Woah, that subtitle really looks like the name of some talent show, doesn’t it? What it means, though, is that your child left some good friends in the other town, and they’ll need to start from scratch and make some new ones. And if they try doing that on the first day at their new school, they’ll be experiencing all kinds of stresses all at once: new building, new rules, and on top of that – alone amongst their peers who are already friends amongst themselves? It can be overwhelming.

That’s why it’s a good idea to try to meet some of their peers prior to their first day of school. [3] You and your child together can visit your new neighbors to introduce yourselves. You might even want to take them a treat. Try to learn something about them and the other neighbors. If they have kids the similar age as yours – bingo! And if not, ask them about the other neighbors’ kids (make sure to explain your concerns and the reasons behind your questions, though: otherwise it might come out a little strange!). You can even arrange a small gathering for all the neighbors and ask them to bring their families along. Some of those will probably end up being your child’s new classmates, and they can get to know them and become friends in a more informal way.

Get to Know the School

Even before they attend their first classes, you can contact your child’s new school and arrange a meeting with an administrator. Talk to them about how things work there, and if you can, discuss which teacher would be a good fit for your student. Ask them if it would be okay to take a walk through the halls and classrooms. That way, it will all seem much more familiar to your child on their first day; they’ll have no trouble finding their locker, classroom, bathroom, or the cafeteria. Doing these things will reduce a great deal of stress for the child on their first day at the new school. [1]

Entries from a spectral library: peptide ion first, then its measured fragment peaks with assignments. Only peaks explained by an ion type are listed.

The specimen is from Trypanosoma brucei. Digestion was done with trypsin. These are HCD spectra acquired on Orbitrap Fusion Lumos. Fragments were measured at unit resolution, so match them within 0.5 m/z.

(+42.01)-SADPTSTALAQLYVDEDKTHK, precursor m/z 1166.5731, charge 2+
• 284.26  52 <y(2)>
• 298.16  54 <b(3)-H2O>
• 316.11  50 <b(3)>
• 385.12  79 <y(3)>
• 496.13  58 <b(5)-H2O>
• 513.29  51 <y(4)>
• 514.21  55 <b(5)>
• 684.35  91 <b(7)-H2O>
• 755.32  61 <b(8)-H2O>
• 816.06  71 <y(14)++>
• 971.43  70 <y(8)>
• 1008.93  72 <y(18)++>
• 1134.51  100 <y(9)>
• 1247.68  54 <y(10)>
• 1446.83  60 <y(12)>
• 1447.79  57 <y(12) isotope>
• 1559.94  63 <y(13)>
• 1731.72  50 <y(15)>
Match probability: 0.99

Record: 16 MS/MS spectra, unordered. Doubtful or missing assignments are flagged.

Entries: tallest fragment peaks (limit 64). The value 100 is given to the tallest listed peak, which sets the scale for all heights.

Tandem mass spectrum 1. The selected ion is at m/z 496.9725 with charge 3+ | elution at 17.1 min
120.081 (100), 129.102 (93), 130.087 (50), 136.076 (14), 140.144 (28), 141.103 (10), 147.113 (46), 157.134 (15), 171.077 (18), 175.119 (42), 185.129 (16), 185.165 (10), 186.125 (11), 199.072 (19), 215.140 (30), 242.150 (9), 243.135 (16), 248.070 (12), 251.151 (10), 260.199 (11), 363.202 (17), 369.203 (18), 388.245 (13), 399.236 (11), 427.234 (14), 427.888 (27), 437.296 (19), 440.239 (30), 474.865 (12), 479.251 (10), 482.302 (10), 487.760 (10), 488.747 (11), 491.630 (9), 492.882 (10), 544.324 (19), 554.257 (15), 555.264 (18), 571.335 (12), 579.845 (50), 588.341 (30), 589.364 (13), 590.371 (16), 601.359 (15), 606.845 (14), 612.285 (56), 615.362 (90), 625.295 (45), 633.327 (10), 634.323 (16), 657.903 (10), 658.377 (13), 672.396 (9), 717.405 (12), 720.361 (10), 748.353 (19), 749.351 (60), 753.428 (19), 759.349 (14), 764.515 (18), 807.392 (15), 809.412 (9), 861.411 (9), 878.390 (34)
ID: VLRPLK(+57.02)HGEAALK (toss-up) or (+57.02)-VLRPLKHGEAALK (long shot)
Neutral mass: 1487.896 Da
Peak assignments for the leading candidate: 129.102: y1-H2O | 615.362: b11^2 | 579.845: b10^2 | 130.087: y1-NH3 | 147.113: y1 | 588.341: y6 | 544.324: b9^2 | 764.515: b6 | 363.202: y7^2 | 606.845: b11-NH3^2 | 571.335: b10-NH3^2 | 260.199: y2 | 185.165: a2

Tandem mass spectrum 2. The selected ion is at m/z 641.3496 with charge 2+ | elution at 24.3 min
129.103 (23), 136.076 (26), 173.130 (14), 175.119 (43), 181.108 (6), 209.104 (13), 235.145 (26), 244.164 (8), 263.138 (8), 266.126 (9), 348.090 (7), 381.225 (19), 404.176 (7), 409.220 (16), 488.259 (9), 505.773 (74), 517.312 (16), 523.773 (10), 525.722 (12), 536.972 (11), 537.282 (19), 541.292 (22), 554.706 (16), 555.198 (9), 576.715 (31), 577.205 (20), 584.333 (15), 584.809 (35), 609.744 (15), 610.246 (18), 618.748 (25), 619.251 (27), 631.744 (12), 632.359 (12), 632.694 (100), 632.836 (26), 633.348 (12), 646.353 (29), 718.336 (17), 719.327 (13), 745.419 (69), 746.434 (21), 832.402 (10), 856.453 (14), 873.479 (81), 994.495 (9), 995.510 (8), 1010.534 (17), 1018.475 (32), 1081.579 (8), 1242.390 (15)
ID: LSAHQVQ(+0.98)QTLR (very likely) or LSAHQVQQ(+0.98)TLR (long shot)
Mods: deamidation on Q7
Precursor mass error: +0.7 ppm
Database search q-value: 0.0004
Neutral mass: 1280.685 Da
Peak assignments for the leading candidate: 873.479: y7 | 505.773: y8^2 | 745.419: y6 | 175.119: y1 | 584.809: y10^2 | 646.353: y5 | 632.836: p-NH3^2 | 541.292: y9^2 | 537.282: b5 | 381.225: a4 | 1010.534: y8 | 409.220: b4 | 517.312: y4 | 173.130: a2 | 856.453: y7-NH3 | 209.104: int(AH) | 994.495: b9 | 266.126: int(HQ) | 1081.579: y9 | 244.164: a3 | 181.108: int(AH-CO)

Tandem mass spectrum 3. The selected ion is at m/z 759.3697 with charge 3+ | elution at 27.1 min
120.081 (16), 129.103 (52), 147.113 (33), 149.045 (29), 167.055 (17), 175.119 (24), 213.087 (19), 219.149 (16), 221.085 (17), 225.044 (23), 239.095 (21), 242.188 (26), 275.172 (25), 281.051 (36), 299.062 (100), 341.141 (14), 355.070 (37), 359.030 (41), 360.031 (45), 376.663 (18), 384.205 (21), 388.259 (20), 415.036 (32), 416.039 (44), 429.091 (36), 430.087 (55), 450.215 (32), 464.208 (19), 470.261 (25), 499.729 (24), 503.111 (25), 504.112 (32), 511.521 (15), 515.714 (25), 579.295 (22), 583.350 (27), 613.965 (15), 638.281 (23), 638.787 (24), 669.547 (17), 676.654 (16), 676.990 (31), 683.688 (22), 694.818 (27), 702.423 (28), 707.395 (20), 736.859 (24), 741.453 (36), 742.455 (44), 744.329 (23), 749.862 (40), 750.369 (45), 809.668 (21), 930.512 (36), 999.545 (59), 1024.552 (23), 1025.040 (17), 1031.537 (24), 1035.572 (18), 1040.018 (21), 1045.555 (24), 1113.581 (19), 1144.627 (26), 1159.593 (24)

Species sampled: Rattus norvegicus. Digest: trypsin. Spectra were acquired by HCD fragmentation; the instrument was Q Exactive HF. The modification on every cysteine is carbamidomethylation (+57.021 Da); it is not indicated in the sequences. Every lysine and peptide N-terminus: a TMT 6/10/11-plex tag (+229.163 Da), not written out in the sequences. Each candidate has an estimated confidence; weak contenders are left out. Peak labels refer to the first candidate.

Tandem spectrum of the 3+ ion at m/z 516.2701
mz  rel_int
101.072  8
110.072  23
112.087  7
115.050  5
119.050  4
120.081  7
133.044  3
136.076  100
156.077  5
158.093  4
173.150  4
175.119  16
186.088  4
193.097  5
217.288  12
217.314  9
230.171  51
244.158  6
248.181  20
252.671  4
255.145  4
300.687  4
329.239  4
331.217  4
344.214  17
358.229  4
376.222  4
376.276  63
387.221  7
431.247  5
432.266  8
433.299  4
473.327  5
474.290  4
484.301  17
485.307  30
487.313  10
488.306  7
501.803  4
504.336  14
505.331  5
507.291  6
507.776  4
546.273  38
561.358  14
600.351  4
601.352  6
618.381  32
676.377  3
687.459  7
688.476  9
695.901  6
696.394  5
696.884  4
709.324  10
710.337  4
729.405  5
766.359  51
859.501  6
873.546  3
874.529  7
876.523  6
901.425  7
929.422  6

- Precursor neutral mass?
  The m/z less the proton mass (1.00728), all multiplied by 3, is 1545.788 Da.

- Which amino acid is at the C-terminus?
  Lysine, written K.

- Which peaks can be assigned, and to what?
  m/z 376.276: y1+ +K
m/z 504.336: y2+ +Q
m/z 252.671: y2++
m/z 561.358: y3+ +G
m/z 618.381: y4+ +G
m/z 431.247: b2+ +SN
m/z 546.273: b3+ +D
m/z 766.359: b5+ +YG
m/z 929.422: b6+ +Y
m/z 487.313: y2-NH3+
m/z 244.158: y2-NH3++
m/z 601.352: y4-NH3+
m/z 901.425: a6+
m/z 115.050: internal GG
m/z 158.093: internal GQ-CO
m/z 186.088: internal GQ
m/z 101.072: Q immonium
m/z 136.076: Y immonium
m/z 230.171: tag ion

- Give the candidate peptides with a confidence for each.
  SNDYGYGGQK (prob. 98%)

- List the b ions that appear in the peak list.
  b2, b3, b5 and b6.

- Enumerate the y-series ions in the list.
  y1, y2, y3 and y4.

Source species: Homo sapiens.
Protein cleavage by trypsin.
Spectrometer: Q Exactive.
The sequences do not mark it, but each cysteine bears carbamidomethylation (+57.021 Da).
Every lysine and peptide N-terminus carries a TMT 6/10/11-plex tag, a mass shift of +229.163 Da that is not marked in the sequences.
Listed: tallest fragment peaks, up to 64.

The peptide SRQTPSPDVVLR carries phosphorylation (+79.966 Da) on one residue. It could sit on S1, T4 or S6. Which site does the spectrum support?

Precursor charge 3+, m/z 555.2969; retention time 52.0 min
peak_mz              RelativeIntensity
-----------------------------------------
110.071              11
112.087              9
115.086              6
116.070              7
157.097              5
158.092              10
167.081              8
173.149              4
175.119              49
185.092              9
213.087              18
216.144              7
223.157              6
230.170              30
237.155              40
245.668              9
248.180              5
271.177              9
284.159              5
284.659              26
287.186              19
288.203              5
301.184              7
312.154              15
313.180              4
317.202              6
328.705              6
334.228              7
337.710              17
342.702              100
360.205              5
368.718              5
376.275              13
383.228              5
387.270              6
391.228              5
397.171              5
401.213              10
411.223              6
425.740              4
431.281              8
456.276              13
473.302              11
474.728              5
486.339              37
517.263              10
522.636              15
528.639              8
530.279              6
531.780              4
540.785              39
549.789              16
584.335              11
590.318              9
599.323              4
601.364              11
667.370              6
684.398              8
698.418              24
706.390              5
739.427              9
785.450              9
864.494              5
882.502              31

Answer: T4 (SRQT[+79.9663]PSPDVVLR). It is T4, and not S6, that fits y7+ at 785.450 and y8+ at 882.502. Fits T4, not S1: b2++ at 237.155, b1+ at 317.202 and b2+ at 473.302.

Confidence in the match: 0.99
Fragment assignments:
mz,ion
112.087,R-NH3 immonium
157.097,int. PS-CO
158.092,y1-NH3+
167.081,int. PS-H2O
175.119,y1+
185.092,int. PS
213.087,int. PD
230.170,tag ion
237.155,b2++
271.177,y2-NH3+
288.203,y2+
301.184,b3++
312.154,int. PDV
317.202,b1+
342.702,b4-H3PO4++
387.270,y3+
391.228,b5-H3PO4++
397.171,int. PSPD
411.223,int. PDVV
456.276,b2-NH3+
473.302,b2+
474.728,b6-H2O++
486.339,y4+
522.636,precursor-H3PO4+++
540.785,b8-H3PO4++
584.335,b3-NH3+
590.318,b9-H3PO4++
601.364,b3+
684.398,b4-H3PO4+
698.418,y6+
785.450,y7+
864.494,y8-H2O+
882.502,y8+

Find A New Routine

Another thing we all leave behind when we move is the routines we’ve developed. This time around, it might take longer to get to school, which means waking up earlier. Instead of walking, it could mean getting on the bus. So try to stick to the parts of your previous routine that don’t need to be changed. If you’re used to having breakfast together, do it, even if it means waking up an extra half hour earlier. Make sure that your child goes to bed relatively early and wakes up early enough as well, so they can get sufficient rest and have enough time for everything the next morning. Packing in a matter of seconds, not getting to finish breakfast, and overall rushing can just add  to the already existing stress, so try to avoid it as best as you can. [1]

Bonus Advice